Switching Between Your Career Narratives

As a Ph.D. or postdoc, separating your degree from a singular career path allows you to highlight the skills and experiences you've gained in a more flexible and adaptive way, advises Joseph Barber.

August 31, 2020
 
 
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Given the state of hiring for faculty positions over the next year, and possibly longer, I suspect that I will be having many appointments over the coming months with Ph.D.s and postdocs who are considering expanded career options -- perhaps for the first time. With a solid academic background and experiences that are well crafted for faculty roles, such students and postdocs will probably feel a lot of uncertainty about some of the future career paths before them. That uncertainty may relate to some of these questions:

  • What type of opportunities are available to me?
  • Can I really succeed in roles beyond faculty positions when I haven’t had any relevant experiences?
  • How will I know any opportunities will be a good fit for my skills, interests and values?
  • Who am I, or who will I become, if I change direction away from my long-held career goal and seek roles that are not faculty positions?

Many “Carpe Careers” essays have suggested online tools and resources that can help to answer the first couple of questions. (See here and here.) The writers have also shared networking strategies for how to gather information about different types of opportunities and what those opportunities may actually feel like from the perspective of a professional fit. Even if you are a hesitant networker, you can find advice on how to make that process manageable, productive and even positive -- take a look at the informational interviewing guide we share with Penn students and postdocs to help them get started.

But many of those resources and approaches won’t necessarily answer the last question listed above about seeking roles that aren’t faculty positions. It is obviously a very personal question, and it requires reviewing the lifetime of lived experiences that you may have brought with you as you have been working through your program or research. How have you imagined your future looking? How have you pictured yourself as you think about applying your experiences in a professional setting? How fixed is this future version of yourself in your mind?

For some students and postdocs with whom I’ve worked, this future image is extremely tangible and clear. It makes sense that if you have invested five to 10 years of time preparing for a faculty role, you may have created an elaborate mental image of what being a successful, engaged faculty member will look like -- even down to the quizzical look you hope to give students when they suggest research ideas that are not well thought through!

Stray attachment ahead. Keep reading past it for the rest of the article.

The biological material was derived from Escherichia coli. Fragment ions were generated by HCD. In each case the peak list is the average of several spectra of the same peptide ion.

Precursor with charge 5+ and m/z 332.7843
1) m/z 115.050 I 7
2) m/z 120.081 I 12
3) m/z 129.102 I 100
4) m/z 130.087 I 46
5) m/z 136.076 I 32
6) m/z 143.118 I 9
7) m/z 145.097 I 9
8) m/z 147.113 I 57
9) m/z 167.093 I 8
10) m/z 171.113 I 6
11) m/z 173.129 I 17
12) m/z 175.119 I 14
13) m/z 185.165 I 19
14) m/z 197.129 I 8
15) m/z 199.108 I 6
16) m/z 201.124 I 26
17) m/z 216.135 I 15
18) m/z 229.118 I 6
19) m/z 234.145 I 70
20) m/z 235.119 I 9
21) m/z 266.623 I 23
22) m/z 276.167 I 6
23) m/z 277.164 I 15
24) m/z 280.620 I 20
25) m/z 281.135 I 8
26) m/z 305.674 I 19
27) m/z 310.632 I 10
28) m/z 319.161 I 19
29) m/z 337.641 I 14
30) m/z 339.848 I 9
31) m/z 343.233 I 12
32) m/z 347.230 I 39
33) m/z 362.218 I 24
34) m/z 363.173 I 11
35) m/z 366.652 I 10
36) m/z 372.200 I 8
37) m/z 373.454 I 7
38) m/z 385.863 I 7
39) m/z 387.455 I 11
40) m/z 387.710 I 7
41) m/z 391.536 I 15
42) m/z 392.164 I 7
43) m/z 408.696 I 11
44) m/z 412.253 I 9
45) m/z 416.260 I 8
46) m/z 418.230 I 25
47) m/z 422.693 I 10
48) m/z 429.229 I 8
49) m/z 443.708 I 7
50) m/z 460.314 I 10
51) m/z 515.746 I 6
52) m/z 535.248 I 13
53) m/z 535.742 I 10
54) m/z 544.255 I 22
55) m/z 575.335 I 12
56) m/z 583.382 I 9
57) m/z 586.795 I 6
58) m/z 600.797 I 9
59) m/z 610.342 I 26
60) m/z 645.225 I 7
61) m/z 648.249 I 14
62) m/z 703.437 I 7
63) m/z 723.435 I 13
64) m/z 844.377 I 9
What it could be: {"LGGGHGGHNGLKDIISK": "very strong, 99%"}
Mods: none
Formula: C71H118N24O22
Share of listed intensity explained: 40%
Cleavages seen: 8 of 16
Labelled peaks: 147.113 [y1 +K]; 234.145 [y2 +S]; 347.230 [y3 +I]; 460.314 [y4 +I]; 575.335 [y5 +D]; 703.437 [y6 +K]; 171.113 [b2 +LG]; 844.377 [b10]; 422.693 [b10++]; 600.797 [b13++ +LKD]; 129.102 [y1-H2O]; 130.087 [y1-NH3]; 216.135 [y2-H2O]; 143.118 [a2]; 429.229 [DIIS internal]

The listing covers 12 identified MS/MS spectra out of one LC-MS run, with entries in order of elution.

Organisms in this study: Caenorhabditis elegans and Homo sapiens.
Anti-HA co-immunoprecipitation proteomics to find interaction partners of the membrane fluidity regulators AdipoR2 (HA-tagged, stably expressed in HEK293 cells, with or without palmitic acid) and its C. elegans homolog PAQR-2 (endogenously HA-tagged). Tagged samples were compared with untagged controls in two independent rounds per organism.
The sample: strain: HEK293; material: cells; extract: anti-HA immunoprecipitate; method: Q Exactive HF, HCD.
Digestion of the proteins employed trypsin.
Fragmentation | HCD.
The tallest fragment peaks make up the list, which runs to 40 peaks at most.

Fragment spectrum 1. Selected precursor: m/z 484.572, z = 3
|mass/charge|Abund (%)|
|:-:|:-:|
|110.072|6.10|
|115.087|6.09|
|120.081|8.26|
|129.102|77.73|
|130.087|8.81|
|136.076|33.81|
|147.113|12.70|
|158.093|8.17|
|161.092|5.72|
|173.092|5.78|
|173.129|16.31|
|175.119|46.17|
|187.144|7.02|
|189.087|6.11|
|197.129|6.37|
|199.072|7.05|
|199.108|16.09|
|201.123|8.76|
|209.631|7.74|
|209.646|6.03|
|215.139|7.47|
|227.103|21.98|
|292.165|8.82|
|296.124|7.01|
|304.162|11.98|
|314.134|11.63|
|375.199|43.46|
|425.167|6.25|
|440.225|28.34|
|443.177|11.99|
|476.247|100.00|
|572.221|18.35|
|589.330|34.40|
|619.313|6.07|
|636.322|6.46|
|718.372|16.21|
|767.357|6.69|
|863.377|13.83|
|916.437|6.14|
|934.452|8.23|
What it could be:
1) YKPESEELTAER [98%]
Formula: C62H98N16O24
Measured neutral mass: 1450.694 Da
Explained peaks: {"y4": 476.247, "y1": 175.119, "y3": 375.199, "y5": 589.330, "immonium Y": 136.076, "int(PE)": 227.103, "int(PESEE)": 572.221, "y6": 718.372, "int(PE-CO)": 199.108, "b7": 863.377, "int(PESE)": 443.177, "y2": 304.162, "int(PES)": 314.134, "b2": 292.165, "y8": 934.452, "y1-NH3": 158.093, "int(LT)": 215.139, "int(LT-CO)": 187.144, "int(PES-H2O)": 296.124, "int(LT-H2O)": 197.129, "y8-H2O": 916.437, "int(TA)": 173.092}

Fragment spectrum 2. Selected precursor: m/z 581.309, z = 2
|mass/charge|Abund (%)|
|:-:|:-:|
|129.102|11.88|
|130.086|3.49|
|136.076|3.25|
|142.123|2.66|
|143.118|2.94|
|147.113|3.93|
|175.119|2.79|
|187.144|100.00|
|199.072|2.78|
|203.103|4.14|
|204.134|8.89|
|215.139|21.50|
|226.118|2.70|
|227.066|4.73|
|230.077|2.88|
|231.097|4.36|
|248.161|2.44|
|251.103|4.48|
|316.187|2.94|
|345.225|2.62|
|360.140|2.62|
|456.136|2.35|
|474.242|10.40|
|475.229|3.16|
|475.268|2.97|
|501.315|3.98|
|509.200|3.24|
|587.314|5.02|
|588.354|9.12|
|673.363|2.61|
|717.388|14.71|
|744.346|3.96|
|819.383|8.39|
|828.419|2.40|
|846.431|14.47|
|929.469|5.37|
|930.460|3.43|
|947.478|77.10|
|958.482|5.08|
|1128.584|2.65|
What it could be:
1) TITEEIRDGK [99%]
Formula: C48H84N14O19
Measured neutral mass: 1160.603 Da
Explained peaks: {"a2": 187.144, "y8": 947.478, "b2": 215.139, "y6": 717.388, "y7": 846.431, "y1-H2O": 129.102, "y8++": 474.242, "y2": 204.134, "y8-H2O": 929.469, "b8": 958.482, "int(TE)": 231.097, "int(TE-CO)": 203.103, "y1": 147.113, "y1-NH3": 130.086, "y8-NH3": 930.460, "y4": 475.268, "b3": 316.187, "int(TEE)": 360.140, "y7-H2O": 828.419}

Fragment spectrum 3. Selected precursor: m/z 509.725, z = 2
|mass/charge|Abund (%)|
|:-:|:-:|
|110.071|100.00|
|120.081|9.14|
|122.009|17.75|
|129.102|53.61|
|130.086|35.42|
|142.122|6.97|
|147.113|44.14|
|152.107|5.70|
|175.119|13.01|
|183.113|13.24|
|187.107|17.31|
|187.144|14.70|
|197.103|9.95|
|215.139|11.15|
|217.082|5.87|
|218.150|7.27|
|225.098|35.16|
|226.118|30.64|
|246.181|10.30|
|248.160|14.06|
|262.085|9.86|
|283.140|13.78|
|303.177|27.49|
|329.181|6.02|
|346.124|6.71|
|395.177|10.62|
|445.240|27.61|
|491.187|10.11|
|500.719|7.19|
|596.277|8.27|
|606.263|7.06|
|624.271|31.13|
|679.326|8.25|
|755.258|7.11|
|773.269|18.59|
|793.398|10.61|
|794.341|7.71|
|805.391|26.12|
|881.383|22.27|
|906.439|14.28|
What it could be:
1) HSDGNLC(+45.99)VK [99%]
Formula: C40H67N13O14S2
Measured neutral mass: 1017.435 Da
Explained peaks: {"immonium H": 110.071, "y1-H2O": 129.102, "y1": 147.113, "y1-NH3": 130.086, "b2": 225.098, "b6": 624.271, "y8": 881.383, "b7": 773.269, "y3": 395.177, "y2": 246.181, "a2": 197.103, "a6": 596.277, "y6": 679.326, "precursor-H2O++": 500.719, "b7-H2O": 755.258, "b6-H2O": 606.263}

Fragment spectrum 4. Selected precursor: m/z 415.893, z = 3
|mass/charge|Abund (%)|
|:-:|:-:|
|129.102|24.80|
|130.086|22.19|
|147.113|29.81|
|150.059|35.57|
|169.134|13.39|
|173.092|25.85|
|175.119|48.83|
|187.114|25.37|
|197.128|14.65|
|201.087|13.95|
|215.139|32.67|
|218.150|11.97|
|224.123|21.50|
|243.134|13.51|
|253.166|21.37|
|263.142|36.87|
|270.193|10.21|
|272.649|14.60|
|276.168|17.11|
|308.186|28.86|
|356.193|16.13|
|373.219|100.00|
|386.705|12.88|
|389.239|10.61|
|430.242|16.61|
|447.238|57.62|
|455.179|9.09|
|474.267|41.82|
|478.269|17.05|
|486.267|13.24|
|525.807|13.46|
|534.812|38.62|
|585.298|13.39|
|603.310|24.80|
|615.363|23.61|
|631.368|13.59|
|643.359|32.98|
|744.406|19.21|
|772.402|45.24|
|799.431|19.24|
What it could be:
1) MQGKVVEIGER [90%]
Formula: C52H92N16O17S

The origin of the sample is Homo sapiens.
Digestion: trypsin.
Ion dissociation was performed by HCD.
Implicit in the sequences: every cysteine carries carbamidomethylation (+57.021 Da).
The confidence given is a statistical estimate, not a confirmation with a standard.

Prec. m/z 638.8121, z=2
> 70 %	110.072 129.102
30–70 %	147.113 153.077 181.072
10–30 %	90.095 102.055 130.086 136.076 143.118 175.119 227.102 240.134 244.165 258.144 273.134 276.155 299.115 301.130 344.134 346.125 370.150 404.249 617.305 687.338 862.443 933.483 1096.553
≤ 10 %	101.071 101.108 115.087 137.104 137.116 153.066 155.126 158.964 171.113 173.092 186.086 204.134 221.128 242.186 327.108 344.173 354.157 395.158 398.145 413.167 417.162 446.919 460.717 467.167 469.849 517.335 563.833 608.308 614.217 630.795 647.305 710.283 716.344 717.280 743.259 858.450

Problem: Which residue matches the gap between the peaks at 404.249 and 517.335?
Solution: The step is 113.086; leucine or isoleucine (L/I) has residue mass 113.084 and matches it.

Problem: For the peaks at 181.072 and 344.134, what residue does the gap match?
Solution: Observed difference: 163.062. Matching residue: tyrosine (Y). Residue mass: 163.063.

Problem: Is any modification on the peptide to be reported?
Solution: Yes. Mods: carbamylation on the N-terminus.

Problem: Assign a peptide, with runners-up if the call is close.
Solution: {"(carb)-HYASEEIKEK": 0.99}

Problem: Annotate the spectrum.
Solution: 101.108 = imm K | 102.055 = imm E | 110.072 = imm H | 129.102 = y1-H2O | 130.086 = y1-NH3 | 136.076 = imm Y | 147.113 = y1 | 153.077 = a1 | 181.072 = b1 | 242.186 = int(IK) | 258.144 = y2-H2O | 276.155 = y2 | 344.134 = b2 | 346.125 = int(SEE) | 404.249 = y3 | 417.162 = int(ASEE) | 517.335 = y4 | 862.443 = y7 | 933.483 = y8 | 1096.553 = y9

Nothing I am writing here should change the fact that you have this goal and may wish to continue to focus on it. Indeed, you should keep practicing that quizzical look in the mirror whenever you have the opportunity. What I hope to encourage you to do is to realize that this future is one of several future paths that can be engaging and satisfying to you. It is OK to explore different versions of yourself in your mind, and even in reality, where you may be able to see that same quizzical look being applied in a different professional context.

Some students and postdocs worry that considering alternative future narratives is an admission of failure. I would counter that by saying that what you are actually doing by imagining yourself engaging in a diverse array of career contexts is magnifying your impact -- making it more likely that the potential value you can bring will be realized. With a greater number of narratives about yourself in your head, you are more, not less.

You may also have a hard time imagining what an alternative version of your narrative might be. It can be difficult to think and then talk about yourself differently when you’ve been immersed in an academic culture that has a defined -- and, in fact, sometimes singular -- set of narratives. This is why when I read cover letters from Ph.D.s (especially in the humanities) talking about their research, they always frame their research from the perspective of “arguing” about something. Arguing is a very academic concept that doesn’t translate well into other career fields. After all, few people are looking for a future colleague who is going to be arguing all the time. But coming up with new ideas, brainstorming, convincing a stakeholder to change their approach, innovating -- those are just different versions of the same concept described using more transferable language.